Race Day Tips

Three-time Australian Commonwealth Games representative Pat Carroll has won the Gold Coast Airport Marathon a record four times and has held the Australian half marathon all-comers record since 1994. So, you could say, he knows a thing or two about running. Here are Pat’s top training tips to help you reach the start line of your next race ready in top shape.

Recruit your partner, friends and family to ‘Team You’

Make sure your loved ones are aware of your goals and training program. Having accountability partners will enhance your training and help you on those days when you’re scratching around for excuses. Plus, everyone loves a good support crew.

Leave your goal on the fridge

Remind yourself, your housemates, your family and your guests with a strategically placed Post-It note displaying your goal.  You won’t forget what you’re trying to achieve when there’s a daily visual reminder, plus your support crew will be regularly prompted to keep you honest.

Employ the buddy system

Find a training partner of a similar ability who you enjoy running with. Motivate each other as you share the journey to the start line. No one springs to mind? Join a running group and you’ll have a regular running mate in no time.

This time it’s personal

Utilise a personalised training program which is tailored to your age, fitness level and goal. Resist following a program designed for someone else, or a plan with a one-size-fits-all approach. You’ll be grateful for your specialised schedule when you’re standing on the start line in top shape.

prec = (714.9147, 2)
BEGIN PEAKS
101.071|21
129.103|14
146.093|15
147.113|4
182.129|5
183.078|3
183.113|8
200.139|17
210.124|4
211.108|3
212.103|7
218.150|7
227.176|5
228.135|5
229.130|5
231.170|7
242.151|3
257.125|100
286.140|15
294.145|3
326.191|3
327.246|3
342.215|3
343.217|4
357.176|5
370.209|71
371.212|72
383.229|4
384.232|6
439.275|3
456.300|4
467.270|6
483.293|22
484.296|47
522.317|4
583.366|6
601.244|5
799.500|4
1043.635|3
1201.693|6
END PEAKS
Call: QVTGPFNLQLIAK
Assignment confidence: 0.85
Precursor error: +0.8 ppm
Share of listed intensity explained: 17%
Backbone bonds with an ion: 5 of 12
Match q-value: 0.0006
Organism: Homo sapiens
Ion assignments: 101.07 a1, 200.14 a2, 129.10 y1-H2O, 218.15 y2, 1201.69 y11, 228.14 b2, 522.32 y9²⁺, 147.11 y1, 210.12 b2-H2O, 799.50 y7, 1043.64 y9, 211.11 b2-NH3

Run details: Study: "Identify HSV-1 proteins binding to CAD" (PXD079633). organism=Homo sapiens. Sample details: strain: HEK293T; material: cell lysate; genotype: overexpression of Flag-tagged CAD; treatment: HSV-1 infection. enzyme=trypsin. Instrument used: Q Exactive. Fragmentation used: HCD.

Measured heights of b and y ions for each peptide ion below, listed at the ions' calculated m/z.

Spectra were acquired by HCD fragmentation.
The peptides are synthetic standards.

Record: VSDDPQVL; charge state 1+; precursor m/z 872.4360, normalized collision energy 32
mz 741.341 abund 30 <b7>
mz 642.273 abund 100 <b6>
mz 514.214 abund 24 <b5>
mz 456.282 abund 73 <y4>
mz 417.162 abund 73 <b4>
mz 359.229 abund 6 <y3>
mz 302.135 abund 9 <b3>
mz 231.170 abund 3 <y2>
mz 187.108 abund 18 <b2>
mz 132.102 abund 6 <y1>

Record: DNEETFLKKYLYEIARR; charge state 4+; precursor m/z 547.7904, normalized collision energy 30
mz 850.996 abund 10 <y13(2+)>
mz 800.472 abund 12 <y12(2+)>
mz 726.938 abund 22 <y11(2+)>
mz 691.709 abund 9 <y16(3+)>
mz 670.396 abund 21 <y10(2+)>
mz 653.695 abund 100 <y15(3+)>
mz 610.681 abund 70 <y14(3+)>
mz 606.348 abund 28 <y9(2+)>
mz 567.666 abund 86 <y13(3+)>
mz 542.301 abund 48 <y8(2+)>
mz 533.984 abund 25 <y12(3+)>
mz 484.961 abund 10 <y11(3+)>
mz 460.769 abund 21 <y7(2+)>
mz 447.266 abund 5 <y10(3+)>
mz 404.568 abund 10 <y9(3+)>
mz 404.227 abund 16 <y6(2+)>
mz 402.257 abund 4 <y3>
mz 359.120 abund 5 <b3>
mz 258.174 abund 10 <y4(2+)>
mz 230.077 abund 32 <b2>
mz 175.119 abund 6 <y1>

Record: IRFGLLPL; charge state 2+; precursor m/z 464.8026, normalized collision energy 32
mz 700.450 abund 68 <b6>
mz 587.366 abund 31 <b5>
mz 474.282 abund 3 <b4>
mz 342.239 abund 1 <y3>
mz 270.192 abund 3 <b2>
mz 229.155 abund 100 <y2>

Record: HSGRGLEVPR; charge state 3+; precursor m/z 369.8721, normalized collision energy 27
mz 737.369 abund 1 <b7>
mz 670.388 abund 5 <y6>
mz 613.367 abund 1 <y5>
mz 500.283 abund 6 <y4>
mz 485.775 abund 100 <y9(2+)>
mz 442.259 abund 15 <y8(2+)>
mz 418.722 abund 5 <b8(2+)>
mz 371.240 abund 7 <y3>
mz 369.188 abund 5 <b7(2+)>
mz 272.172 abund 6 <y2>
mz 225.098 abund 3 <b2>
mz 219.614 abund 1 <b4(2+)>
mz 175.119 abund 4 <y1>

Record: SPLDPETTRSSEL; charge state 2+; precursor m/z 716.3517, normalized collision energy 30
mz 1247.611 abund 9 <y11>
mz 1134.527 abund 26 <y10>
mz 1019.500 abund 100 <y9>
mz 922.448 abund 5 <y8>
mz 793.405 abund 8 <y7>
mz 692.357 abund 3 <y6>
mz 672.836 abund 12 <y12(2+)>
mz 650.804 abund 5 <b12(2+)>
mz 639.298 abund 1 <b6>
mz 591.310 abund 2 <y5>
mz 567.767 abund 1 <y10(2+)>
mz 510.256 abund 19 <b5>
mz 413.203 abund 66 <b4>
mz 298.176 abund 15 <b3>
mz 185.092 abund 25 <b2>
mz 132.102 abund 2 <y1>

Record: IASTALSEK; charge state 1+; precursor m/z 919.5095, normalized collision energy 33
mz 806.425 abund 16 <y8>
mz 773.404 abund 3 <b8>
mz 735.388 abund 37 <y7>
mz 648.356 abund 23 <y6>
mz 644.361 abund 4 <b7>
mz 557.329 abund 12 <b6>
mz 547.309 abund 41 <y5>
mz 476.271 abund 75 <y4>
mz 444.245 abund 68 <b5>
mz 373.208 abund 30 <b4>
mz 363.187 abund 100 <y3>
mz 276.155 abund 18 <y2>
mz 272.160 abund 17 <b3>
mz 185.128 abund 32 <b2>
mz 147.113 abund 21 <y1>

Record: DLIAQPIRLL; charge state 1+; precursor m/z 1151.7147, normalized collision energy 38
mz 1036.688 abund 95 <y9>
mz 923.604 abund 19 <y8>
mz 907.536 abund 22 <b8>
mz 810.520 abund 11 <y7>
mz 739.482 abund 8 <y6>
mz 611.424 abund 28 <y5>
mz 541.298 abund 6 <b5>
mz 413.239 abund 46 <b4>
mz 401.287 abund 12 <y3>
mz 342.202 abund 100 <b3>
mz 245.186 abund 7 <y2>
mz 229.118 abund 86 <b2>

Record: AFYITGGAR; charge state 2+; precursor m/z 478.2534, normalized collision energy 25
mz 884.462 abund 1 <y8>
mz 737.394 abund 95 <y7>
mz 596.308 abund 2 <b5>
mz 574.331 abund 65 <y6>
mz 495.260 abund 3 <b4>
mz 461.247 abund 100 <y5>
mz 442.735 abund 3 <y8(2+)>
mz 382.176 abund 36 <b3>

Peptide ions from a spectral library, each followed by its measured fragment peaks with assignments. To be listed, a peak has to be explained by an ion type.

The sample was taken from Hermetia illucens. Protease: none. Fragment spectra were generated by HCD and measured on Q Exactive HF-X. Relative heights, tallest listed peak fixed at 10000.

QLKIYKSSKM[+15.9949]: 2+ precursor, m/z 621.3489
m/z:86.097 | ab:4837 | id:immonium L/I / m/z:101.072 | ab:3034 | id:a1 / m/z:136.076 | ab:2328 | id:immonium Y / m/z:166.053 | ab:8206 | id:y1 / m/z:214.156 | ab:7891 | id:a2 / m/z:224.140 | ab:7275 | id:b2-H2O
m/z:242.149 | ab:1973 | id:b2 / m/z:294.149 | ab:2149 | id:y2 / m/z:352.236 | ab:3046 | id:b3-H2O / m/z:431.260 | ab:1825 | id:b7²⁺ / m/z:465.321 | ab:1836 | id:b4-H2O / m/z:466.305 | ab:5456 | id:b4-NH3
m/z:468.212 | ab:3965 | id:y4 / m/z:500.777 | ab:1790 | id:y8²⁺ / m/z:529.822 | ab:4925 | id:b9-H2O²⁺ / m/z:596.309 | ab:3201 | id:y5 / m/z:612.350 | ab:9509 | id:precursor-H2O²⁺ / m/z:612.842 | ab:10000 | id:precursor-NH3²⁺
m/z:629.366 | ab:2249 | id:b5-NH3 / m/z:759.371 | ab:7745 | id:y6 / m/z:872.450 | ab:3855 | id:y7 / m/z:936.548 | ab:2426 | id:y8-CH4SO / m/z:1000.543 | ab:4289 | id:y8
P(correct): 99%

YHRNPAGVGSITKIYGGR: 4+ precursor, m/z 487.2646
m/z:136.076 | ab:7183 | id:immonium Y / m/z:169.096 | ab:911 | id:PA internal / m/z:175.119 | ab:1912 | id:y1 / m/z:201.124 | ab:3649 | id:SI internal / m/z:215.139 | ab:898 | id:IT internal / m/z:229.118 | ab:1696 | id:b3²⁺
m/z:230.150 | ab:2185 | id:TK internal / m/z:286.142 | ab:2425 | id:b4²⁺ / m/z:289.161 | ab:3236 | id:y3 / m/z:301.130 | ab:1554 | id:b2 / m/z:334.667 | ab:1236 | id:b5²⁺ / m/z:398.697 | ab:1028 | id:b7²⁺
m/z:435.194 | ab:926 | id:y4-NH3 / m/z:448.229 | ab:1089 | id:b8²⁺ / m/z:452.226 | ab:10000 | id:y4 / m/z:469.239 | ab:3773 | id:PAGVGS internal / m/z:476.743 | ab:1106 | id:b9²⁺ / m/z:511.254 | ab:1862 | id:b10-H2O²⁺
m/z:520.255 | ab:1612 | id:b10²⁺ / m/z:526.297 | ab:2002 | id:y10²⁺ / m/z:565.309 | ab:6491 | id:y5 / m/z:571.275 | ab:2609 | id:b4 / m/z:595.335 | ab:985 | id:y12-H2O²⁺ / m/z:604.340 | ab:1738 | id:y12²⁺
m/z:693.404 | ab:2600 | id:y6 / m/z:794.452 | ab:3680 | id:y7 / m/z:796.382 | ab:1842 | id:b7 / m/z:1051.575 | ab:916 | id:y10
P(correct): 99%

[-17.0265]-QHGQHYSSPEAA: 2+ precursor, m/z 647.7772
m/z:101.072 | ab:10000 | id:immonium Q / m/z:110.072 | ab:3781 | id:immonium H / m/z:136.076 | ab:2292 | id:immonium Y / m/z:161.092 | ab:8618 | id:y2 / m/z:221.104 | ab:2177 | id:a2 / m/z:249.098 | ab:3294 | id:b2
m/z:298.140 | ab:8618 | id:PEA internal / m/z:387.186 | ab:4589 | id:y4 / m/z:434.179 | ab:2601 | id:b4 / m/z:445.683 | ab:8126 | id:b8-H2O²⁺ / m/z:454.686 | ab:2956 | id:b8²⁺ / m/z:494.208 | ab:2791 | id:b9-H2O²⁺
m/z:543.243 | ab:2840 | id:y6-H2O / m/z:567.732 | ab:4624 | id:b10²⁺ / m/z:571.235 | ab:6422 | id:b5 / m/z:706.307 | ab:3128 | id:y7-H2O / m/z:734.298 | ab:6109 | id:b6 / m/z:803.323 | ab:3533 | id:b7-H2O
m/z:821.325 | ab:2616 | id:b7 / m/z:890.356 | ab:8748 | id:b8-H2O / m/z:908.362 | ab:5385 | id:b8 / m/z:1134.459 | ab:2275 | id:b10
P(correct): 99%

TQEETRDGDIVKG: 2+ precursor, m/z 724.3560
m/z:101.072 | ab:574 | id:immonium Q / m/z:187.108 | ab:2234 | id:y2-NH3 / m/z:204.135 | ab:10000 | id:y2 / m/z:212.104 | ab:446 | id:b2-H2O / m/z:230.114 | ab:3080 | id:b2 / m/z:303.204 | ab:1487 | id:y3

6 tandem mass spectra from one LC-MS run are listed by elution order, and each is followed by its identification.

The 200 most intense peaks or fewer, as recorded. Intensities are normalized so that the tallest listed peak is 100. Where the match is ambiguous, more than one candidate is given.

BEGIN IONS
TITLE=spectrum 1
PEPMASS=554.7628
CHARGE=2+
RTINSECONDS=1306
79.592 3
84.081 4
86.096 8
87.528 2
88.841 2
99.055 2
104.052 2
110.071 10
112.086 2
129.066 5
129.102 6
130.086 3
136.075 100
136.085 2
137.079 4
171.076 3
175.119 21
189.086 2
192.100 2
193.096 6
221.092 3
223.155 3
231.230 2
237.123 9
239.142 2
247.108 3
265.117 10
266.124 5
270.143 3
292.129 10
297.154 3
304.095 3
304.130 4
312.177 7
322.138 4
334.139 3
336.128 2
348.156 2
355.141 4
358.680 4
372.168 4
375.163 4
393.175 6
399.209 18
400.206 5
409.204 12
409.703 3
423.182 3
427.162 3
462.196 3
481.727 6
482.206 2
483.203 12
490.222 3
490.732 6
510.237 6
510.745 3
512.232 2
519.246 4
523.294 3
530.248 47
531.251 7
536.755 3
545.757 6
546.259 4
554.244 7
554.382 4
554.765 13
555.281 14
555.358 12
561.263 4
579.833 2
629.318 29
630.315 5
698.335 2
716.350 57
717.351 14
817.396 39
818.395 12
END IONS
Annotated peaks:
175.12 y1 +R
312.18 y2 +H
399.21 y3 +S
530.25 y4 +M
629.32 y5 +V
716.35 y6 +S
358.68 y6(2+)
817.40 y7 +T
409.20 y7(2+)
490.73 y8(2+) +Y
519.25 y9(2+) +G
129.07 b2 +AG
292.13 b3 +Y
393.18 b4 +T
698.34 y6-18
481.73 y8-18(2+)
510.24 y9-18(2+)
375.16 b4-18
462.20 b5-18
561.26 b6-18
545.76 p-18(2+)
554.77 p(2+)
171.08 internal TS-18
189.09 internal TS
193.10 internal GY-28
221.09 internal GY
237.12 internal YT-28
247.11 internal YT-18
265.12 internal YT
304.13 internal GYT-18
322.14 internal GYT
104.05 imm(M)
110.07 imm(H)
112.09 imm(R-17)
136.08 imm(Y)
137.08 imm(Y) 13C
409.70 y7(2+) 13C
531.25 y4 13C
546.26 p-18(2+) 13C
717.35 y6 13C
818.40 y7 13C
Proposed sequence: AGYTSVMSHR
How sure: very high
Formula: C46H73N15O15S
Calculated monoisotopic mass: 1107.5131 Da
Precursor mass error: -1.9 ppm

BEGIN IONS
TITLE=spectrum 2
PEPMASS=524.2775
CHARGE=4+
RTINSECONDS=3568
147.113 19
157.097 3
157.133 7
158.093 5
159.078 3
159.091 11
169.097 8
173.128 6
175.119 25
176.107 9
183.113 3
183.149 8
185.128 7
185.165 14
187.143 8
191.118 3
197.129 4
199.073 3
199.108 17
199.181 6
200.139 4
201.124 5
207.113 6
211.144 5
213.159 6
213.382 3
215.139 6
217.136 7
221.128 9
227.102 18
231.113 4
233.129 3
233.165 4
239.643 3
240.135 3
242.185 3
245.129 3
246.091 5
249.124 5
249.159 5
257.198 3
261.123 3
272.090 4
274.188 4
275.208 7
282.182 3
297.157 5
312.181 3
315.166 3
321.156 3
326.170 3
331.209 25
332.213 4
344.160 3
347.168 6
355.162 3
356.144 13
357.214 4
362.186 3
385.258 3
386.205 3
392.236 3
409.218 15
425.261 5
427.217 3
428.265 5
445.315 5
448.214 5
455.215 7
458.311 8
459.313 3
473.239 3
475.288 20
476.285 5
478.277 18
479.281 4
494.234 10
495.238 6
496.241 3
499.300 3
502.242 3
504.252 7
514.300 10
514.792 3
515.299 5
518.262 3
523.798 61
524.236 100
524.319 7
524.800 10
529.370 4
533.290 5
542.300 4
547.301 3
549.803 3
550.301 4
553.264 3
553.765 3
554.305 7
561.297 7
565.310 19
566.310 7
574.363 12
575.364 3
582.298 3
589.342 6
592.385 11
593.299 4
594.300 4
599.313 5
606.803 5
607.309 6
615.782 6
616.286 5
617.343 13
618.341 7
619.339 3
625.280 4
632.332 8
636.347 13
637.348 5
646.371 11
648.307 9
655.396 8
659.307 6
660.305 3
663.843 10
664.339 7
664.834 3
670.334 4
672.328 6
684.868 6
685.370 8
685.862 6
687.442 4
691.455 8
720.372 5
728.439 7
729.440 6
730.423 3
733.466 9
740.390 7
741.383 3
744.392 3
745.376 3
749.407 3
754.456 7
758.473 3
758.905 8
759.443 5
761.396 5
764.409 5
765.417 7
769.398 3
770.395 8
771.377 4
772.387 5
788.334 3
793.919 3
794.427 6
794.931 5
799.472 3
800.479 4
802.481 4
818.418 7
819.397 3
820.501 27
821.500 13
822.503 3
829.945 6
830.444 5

What’s the story? Morning glory!

Run in the morning. Start the day with a bang then enjoy post-training bliss for the rest of your waking hours. If you plan your training session for the afternoon or evening, there’s a higher risk of you skipping it, especially after a long and busy day.

Run like clockwork     

Train at the same time on the same days, three to four times per week. By forming this habit early in your program, you’re more likely to reach your goal and less likely to miss a session.

Participation in precipitation

When you’re shopping for your running gear, pick up some wet weather attire so you don’t have to miss a run when it’s raining. Also, make sure you have some layers for cooler temperatures and you’ll be covered for all conditions.

Don’t be a sore loser

When you’re sore or injured, replacing a run with a rest day or two is better than limping through a training session and risk being sidelined for weeks. Listen to your body and you’ll be thankful.

Power up with a power nap

Recharge your batteries at the end of your training week with a nana nap. Restore your energy levels as you reflect on the training week with some quality time on the couch.

H2O to go

Ensure you’re adequately hydrated before, during and after your run. Don’t wait until you’re thirsty before you reach for the drink bottle.

Eat and run

If your training program includes a weekly long run, experiment with your nutritional intake in the lead up, on the morning of, during and immediately after your session. This will help you when it comes to planning your race day diet.

Ooh you’re so tense.

Treat yourself to a massage every two weeks. This will go a long way towards keeping niggles at bay, as well as force you to make some time to relax.

This content accompanies Pat’s tips in our August 2016 Runner’s World edition. 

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